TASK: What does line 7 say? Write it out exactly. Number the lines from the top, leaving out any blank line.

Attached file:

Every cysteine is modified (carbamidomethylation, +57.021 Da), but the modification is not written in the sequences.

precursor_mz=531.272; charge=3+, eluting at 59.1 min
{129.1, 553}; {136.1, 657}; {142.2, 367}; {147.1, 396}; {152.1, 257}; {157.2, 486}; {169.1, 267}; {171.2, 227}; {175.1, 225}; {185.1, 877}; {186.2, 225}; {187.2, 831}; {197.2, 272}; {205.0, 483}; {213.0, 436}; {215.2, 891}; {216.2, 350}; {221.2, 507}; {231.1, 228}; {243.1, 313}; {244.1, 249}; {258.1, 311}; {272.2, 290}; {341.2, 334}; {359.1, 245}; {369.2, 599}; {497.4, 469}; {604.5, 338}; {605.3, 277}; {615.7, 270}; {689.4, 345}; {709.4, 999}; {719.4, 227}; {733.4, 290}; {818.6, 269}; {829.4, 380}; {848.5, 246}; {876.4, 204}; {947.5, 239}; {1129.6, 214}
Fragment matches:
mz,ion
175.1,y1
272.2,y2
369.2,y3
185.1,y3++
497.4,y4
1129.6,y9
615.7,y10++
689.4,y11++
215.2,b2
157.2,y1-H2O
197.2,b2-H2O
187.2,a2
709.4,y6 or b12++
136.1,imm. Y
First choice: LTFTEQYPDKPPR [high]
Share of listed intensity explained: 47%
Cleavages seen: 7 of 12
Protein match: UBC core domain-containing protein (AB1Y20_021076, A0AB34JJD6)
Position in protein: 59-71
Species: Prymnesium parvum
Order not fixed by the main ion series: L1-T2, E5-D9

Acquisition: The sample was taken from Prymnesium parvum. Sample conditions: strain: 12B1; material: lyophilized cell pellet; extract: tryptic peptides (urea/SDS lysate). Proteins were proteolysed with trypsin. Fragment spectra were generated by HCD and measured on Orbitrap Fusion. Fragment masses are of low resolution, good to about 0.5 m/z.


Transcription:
272.2,y2